This is the third major market correction I have lived through while selling independent research. The two previous corrections – the tech bubble bursting in 2001 and the financial crisis of 2007—had these results in common:
• While, like the corona virus outbreak, tech bubble and the financial crisis are recalled as specific events, in both cases it took about 2 years for the markets to bottom.
• During each 2-year period, the importance of independent research soared.
During the bursting of the tech bubble, when the NASDAQ fell 77% from March 2000 to October 2002, I was in sales at economic research firm BCA Research. It was a period of rapid sales growth for this independent research firm.
Again, during the financial crisis, the S&P 500 fell by 50% from July 2007 to March 2009. We had founded the Research Alliance in 2006, and this two-year period was one of dramatic growth for ourselves and our research partners.
At the Research Alliance, we’ve been able to have a number of discussions with institutional buy-side clients to understand their perspective on the markets. The following is a summary of some of the ideas mentioned:
• After 10+ years of a bull market, the market was over-valued. Many clients argue that the market was overdue for a sell-off.
• Ironically, it may require many more people getting the virus before the panic in the public subsists. Why would more people catching the virus be helpful for market sentiment? This is because – from a medical perspective – this virus is basically like having a very bad flu. Many people that have the virus display only mild symptoms before recovering fully. So, once the public realizes that this virus does not warrant the sensationalist headlines, fear should subside. And the media will move on to another story.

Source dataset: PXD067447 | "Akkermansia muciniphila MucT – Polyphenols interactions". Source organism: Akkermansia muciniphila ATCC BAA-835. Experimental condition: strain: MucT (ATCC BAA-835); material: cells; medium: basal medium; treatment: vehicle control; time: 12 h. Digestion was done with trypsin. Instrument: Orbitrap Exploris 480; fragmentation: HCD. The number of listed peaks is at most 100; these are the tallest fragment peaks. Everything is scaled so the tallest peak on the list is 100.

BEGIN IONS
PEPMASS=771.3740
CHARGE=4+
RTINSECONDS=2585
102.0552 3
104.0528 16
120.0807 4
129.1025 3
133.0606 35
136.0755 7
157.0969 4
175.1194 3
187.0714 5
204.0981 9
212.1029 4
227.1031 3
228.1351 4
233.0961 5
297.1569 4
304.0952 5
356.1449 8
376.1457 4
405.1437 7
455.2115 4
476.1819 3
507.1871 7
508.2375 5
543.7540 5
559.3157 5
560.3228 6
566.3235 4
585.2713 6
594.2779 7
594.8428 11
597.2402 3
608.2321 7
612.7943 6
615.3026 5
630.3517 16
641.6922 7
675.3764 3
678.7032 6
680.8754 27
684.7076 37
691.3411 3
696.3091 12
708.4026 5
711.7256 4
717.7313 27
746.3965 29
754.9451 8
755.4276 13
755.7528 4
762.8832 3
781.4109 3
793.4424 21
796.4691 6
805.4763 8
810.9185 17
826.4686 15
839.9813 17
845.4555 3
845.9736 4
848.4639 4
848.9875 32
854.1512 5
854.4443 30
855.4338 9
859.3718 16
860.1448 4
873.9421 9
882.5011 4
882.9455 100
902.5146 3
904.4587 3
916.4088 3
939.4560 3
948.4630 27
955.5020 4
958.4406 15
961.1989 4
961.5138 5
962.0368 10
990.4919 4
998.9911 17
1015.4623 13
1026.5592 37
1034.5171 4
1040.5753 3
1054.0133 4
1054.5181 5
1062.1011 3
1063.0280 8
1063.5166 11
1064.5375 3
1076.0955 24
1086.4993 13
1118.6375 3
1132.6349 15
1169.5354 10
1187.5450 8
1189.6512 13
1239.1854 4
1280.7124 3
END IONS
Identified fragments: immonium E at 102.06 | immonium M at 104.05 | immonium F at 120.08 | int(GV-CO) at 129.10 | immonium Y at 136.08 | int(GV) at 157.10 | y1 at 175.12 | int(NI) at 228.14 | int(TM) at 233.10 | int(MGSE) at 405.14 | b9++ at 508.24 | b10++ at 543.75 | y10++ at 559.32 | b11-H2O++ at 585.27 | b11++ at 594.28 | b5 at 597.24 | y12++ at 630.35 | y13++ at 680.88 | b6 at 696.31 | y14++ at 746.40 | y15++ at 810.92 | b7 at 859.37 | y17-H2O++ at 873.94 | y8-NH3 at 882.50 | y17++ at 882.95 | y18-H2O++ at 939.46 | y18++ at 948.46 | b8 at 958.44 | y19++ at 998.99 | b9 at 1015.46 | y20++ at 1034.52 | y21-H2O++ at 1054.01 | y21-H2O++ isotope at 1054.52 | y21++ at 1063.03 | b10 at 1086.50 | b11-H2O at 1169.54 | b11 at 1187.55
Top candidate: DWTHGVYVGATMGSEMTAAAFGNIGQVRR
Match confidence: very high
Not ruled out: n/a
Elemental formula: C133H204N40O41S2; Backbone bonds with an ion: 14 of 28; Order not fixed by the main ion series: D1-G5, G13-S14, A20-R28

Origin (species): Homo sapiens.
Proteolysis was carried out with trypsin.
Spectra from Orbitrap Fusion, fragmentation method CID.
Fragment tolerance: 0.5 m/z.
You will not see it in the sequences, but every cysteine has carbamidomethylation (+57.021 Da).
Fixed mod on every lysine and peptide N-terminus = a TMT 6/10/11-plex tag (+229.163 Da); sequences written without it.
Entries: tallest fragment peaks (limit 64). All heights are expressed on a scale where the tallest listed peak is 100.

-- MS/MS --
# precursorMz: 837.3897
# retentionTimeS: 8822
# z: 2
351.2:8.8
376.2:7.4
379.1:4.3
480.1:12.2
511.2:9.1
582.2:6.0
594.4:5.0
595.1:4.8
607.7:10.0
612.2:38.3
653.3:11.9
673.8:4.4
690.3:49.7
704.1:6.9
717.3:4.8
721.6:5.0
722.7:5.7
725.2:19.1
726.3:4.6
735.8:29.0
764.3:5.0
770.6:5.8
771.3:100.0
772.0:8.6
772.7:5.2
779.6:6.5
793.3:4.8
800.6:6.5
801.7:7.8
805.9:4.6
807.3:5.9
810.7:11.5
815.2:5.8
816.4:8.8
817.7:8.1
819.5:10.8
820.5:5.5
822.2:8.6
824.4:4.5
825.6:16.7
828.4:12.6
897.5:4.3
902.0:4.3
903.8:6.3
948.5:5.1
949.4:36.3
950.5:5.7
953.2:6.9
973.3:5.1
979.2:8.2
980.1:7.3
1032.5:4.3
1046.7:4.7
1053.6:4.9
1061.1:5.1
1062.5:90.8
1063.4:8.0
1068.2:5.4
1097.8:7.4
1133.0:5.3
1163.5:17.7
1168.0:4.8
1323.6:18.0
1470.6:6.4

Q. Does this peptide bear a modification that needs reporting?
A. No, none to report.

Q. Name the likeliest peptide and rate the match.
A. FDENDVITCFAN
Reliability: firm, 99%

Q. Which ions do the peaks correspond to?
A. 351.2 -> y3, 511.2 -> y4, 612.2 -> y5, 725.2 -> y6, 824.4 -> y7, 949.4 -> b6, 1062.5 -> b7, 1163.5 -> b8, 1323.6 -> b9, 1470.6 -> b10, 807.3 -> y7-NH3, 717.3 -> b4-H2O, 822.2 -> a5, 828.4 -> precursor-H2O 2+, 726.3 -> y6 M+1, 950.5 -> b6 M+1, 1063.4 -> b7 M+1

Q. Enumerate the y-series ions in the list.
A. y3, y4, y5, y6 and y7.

My conclusions are the following:
• Don’t expect a quick fix from the fear instilled by the corona virus on the stock market. Even if the virus scare calms down quickly, it could take months or years for the market to regain confidence.
• Ultimately, over the long run, the market’s resiliency has proven to bounce back – even if it takes some time.
• It is a good time to be in the independent research business, or to source independent research if you are on the buy-side.
Why does independent research benefit from a crisis?
• The sell side bias towards writing ‘buy’ and ‘positive’ reports becomes less popular when things go awry in the markets.
• The buy-side is looking for clarity and for information they can trust during this time. If the independent firms stay close to their clients and help them out during this time, they can strengthen relationships and gain market share.
• Independents can speak their mind more freely. If they see more bad news coming, they can let clients know. One of the boutiques we represent is Chanos Short Research (Tom Chanos is the brother of James Chanos, founder of Kynikos Associates). Tom’s recommendations have fallen even faster than the market.
• During times of crisis, when an independent issues a ‘buy’ rating or identifies a positive investment opportunity, they have more credibility than a similar declaration from a bulge bracket sell-side firm.
For the full report, including investment ideas from each of the Alliance’s research partners, can be found HERE.